Regulatory policy

FERC QF Self-Recertifications and the “Same Day Policy”

FERC has finally answered a long overdue question – when does a QF self-recertification need to be renewed? That is, is there a grace period before such a filing is due after a material fact has changed? The short answer is that there is no grace period. And, staff consider anything that happens beyond 30 days after a material change occurs as worthy of self-reporting.

The PURPA regulations found at 18 CFR Section 292.207(f)(1)(i) state that “[i]If the Qualifying Facility fails to comply with material facts or representations submitted by the Cogenerator or Small Power Producer in its submissions to the Board, the notice of self-certification or the Board’s order certifying the qualifying status of the facility can no longer be invoked. At that point, if the facility continues to meet the Board’s qualification criteria under this Part, the cogenerator or small power producer may file either a notice of self-recertification of qualification status pursuant to the requirements of paragraph (a) of this section, or an application for recertification from the Commission in accordance with the requirements of paragraph (b) of this section, as the case may be. Many industry players assumed that, similar to other changes and reporting requirements (for example, inheritance notice; status changes; Order No. 860 submissions), that there must be a reasonable period of time (i.e. 30 days) after the change occurs before self-recertification is “due”. But, Irradiant Partners, LP clarifies that FERC expects material changes to be submitted on the day of the change in fact. (Because form 556 line 1I allows a filer to indicate the date a change will take effect, changes can be filed sooner.) FERC did not dispute that staff advised Irradiant that if they filed a self-recertification earlier 30 days after a material change in facts or declarations, he must himself report this (these) filing(s) to the Enforcement Office.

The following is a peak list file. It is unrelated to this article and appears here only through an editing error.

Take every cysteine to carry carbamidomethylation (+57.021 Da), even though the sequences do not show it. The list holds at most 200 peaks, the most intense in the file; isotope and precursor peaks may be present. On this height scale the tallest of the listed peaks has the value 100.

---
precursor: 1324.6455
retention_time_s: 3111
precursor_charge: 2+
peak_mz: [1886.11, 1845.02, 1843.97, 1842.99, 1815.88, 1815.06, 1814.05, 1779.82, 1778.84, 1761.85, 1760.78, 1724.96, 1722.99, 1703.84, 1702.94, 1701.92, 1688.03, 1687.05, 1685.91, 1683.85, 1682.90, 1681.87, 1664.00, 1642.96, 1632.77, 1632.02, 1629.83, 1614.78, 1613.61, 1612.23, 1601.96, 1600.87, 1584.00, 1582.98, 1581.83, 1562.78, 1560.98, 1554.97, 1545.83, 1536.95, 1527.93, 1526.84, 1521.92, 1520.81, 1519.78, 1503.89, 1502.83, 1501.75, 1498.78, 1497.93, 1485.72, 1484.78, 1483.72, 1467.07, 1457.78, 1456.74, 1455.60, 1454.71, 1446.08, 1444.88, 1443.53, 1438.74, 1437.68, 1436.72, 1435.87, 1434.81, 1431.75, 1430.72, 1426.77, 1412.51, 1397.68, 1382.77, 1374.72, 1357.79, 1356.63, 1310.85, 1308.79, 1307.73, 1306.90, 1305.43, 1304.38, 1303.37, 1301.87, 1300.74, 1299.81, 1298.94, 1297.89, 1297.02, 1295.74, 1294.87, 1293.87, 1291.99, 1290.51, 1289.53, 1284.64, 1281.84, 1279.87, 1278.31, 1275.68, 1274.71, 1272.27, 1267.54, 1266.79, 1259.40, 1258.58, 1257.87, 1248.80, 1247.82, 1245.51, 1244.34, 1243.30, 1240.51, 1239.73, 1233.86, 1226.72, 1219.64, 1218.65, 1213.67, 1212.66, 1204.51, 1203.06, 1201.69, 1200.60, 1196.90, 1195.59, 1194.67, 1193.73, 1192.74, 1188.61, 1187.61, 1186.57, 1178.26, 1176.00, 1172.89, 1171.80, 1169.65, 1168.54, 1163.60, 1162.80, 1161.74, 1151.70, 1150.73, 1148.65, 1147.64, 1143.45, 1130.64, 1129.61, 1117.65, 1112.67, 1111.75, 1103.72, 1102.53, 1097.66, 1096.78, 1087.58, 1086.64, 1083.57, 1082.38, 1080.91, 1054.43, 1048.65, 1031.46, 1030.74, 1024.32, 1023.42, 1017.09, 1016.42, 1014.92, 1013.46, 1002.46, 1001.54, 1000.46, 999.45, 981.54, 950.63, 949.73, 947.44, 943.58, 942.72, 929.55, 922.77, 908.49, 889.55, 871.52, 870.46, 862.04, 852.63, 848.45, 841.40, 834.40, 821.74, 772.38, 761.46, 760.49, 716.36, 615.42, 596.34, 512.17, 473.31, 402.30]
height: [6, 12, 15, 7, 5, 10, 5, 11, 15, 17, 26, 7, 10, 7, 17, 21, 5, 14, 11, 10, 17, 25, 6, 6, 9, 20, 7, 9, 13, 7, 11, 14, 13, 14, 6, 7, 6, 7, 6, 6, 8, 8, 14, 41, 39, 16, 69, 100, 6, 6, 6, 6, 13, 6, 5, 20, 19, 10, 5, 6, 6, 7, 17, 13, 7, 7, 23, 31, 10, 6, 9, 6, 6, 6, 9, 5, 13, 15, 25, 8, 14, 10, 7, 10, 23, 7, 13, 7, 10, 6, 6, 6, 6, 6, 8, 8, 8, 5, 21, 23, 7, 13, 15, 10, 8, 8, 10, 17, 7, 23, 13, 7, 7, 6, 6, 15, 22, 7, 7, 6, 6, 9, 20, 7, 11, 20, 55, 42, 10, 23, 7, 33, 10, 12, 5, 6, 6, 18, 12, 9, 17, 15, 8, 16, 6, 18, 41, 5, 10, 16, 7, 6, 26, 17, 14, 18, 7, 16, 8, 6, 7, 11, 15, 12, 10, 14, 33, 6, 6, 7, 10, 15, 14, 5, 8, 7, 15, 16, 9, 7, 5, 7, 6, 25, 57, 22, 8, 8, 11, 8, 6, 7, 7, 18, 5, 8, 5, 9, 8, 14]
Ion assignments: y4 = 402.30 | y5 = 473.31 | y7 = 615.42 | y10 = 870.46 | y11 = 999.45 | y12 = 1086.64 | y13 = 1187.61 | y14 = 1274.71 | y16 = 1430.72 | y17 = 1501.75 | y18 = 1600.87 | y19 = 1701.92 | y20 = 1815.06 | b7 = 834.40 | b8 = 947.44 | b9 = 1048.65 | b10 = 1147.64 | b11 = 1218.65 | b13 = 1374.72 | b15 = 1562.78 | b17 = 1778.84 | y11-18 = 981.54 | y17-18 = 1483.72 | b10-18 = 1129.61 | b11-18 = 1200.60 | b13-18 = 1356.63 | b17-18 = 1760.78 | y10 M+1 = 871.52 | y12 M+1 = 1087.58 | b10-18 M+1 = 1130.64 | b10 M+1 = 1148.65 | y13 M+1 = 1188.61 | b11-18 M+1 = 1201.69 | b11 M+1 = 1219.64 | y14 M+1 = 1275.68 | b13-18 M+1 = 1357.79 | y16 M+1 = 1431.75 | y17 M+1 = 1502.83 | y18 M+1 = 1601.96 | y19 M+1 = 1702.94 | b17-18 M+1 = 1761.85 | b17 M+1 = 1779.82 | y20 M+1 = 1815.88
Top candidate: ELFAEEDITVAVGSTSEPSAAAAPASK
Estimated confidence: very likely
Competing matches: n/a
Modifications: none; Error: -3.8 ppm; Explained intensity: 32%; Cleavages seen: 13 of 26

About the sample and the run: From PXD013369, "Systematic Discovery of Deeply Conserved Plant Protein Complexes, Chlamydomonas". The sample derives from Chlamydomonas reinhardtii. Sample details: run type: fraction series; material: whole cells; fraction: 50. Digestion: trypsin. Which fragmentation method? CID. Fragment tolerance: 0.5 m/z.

In the case, Irradiant acquired a controlling interest of 185 QF in October 2021, which it said was a material change triggering the self-recertification of Form No. 556. Irradiant filed a motion for a declaratory order seeking a waiver of the filing requirement for the recertification of each QF. In denying the waiver, FERC noted that “the filing requirement is a substantive and important criterion for QF status, which was expressly adopted in Order No. 671 and must be adhered to.” That said, the failure to file was largely irrelevant as the QFs were not operational and did not rely on their QF certification for anything.

Irradiant noted in his file that he could find no deadline for filing the self-recertification and also discussed advice received from staff. In response, FERC found that the information contained in a Form 556 still should be fluent. FERC said that “for a small electric generating facility to qualify as QF, the owner or operator of the facility must ensure that Form 556 filed with the Commission contains information up-to-date and accurate”. FERC went on to explain that while “the regulations do not explicitly state when a QF must file for recertification to reflect a material change, recertification is required when the material change is made.” FERC reiterated that advance deposits are often possible but not required.

There may be circumstances where this “same day policy” could, in theory, be of significant importance. For example, some RTOs, such as PJM, monitor and queue interconnections from entities with QF status planning to sell to the market. If these irradiating QFs had been in PJM’s queue and lost their QF status for a while, as they clearly did in that order, PJM might have removed them all from his queue. queue and instructed them to ask the distribution owner for interconnect service because they were no longer qualified to be in the PJM queue. On the other hand, if a CQ is operational, losing CQ status for a brief period will not necessarily have serious consequences (some CQ contracts even have alternative rates for periods of non-compliance), but since this creates some risk, this “same day policy” must be followed.